the insect easily pierces the bark or leaf, and sucks out the sap of the plant tissues. The jointed sheath permits of a change of position without the removal of the beak. A part of the sap is digested, and is used for growth and the production of young, while the residue is expelled as a waste substance known as honey-dew. It is thus undoubtedly an excretion which escapes by way of the anal opening. It may not, however, consist entirely of the waste products of digestion. MacGillivray states that in plant-lice, which produce honey-dew abundantly, the posterior portion of rectum is greatly enlarged and is lined with large active cells which may excrete the honey-dew. The objection to honey-dew on the ground that it is an excretion rather than a secretion is largely imaginary, as secretion is the more general term including excretion.
The quality of honey-dew varies greatly according to the plant on which it occurs and the insects producing it. When freshly gathered it may be clear, sweet, and agreeable in flavor, or at least not unpalatable. The better grades find a ready sale to bakers, who prefer it for baking purposes to floral honey. But usually it is very inferior in quality; for when it remains for days on the foliage it gathers many impurities. A black smut often covers the leaves so that the extracted honey-dew is inky black, resembling tar. This type might, perhaps, be used by manufacturers of blacking or of lubricants. It is not a safe food on which to winter bees. If they are left on the summer stands, and can obtain frequent flights, they may winter in fair condition; but if they are placed in a cellar they will all probably perish from dysentery. For brood-rearing in the spring it is unobjectionable, and it is, therefore, advised that it be removed from the hives in the fall, and sugar syrup fed in its stead.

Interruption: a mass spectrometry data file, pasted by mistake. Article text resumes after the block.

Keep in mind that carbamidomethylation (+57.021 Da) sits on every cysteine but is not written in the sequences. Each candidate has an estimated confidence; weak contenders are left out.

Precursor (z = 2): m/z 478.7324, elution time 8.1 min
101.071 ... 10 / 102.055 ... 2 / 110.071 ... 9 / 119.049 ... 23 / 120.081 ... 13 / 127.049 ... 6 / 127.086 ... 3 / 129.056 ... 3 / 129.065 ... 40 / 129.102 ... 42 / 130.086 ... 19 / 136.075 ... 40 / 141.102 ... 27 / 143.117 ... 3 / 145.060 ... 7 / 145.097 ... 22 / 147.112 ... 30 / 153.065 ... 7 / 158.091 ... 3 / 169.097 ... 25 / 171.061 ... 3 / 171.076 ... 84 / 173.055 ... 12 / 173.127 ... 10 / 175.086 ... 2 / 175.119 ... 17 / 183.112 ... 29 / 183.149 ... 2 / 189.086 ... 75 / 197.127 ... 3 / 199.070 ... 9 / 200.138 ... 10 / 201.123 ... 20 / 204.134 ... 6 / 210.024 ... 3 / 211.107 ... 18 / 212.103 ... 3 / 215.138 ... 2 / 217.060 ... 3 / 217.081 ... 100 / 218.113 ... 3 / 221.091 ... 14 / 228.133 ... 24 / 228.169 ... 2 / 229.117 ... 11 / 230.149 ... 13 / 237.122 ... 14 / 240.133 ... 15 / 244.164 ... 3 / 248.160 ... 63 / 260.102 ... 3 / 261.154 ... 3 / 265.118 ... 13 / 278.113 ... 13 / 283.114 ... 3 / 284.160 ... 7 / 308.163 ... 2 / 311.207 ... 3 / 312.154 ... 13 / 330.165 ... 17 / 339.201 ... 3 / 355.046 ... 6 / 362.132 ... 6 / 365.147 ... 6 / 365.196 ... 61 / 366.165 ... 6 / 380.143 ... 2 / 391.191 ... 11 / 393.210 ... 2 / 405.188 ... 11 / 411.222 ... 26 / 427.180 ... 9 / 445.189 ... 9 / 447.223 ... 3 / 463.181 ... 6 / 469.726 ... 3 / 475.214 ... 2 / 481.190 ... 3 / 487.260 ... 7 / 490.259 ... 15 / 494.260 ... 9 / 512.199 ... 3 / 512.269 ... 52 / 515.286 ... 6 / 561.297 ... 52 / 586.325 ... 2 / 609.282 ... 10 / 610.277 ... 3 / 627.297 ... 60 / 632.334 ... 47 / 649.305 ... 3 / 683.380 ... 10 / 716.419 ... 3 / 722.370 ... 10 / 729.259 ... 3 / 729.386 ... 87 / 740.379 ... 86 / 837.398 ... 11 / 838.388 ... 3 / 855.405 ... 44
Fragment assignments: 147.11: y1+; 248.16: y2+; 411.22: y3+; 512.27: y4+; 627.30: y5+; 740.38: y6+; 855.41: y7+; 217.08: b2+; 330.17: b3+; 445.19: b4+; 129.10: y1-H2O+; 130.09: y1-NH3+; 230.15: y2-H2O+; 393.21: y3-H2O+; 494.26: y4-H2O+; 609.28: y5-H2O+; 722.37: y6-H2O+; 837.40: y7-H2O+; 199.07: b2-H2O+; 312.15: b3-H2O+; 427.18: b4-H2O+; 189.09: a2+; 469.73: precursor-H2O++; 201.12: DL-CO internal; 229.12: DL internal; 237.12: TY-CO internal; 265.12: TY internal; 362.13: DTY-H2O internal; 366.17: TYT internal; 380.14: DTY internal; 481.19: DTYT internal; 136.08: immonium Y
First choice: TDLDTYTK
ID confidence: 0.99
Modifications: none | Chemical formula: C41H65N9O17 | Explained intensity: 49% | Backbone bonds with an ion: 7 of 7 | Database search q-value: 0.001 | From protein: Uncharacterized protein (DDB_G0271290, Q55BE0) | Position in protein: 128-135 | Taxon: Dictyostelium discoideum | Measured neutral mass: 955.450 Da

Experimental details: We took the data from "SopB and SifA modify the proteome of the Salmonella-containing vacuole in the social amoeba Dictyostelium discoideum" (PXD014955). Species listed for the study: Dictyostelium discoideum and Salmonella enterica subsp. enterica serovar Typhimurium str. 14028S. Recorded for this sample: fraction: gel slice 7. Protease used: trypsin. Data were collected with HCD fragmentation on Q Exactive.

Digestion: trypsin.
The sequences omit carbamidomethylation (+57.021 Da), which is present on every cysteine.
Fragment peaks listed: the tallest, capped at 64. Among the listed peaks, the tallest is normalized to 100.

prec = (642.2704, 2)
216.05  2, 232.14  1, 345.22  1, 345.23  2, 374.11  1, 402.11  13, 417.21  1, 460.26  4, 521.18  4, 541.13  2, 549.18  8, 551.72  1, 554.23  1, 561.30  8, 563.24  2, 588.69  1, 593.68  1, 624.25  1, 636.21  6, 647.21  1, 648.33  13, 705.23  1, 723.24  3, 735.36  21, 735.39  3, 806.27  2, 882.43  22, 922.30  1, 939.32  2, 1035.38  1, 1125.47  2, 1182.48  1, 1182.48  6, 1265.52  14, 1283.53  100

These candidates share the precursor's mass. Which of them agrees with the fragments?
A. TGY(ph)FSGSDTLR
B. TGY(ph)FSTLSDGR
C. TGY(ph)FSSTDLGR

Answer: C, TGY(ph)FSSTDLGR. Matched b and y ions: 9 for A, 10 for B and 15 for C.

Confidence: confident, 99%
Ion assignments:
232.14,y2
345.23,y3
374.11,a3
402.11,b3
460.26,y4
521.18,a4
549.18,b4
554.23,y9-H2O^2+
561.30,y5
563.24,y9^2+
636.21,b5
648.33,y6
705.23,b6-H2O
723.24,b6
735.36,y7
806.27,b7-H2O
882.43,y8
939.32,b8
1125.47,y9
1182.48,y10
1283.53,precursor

The composition of honey-dew honeys as compared with floral honeys is shown in the chemical analyses given in the following table:
|Floral honeys —||Water.||Invert sugar||Sucrose.||Ash||Dextrine.||Undetermined.||Free acid as formic.|
|Honey-dew honeys —|
|Hawaiian sugar cane||15.46||64.84||5.27||1.29||10.01||3.13||0.15|
From the above table it is apparent that honey-dew honey contains less invert sugar, but more sucrose or cane sugar, dextrine or gums, and ash, than floral honey. It is because of the larger percentage of gums and ash that it is unsuitable for winter feeding. Honey-dew honey may also be distinguished from floral honey by means of the polariscope. A ray of light passed through a solution of floral honey is turned or rotated to the left; but passed through a solution of honey-dew honey it is turned to the right. If floral honey turns the ray to the right it has been adulterated with glucose. No floral honey is obtained from the wind-pollinated flowers of hickory and white oak.
Besides bees, honey-dew is attractive to wasps, ants, flies, and other insects. Bees pay no attention to plant-lice; but ants care for them and stroke them gently with their antennae in order to induce them to yield honey-dew more freely. This behavior led the botanist Linnaeus to call Aphis the cow of the ants (Aphis formicarum vacca). Ants defend plant-lice from their enemies, move them to new pastures, care for their eggs, and build over them covers of earth, or cow-sheds, to keep them warm. Ants also extend their protection to scale-insects. It has been shown by observation and experiment that plant-lice and coccids which receive the care